Vodafones chief executive Vittorio Colao said on Thursday that Liberty Global could be a good fit for the UK British behemoth if the take-out price was right. Wishful thinking?
The stock of Liberty Global was up 4.1% on Thursday, but Vodafone lost more than 2% of value as soon as Mr Colaos remarks hit the wires. Investors are worried that Vodafone will stretch its finances to purse a deal that not only isnt necessary but isnt compelling, either. There is a possibility that Vodafone hasnt learned from its past mistakes and will continue to destroy value by overpaying for acquisitions as it needs to re-build its asset base. This is a serious risk for shareholders.
Moreover, if Vodafone is serious about taking over Liberty, that will call into question the feasibility of its current strategy. Its 19bn Project Spring network investment programme aims to deliver hefty returns, but it may become a money pit
A Liberty Deal
Strategy-wise, the deal would make lots of sense given that Vodafone aims to combine cable and mobile operations, as proven by its recent M&A strategy. The problem is that Vodafone would have to finance the deal with equity and cash, and Vodafones current equity valuation which is pretty low renders its equity a very expensive M&A currency. In other words, value destruction may be the outcome. Furthermore, its debatable whether Liberty shareholders would be glad to receive Vodafone stock and retain a small portion in the combined entity. Economically, the deal will take time to yield dividends.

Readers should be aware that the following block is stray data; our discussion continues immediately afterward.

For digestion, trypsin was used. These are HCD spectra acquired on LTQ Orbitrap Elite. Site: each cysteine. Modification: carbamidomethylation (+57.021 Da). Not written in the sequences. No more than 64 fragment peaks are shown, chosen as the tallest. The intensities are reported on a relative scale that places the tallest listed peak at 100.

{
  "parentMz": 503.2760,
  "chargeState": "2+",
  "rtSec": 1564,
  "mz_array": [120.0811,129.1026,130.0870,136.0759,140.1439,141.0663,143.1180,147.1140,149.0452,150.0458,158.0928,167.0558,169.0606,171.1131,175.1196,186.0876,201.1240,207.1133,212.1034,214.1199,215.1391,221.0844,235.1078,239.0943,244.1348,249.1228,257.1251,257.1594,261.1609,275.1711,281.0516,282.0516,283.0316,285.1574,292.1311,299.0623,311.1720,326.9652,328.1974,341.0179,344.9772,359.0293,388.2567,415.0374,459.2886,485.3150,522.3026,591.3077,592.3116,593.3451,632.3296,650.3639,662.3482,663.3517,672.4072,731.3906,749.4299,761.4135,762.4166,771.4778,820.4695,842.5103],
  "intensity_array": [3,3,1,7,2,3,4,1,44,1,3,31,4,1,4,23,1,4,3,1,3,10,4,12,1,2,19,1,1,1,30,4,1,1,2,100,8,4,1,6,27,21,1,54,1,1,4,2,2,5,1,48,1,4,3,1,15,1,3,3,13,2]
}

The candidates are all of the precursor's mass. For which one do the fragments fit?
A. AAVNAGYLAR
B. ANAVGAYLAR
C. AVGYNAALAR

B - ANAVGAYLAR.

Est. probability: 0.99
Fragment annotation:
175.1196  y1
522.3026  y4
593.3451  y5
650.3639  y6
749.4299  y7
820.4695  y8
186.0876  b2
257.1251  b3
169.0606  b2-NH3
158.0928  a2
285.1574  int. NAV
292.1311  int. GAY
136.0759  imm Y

Depending on the price tag and the relative valuations ascribed to Vodafones and Libertys stock, Liberty shareholders may end up owning less than 30% of the combined entity, according to my calculations. Net leverage would be manageable just. Execution risk would be meaningful, though. The combined entity would draw intense scrutiny from regulators in Europe, given that Vodafone and Liberty would have a significant overlap with regard to German and Dutch assets. The situation in the UK would be less problematic, however.
The price tag is another obvious issue: Libertys equity would cost up to $45bn, but Liberys enterprise value is around $70bn (total debt stood at $44bn at the end of 2013).
Vodafone has a market cap of about 51bn, so it remains too big to be bought out but big enough to fail, I argued at the end of June. Its shares trade around the level they recorded back then. I think Vodafone is in structural decline. Possible suitors have looked elsewhere to expand their businesses via M&A, so I struggle to find any value in Vodafone stock at this price. In fact, I also doubt management will be able to deliver on their promises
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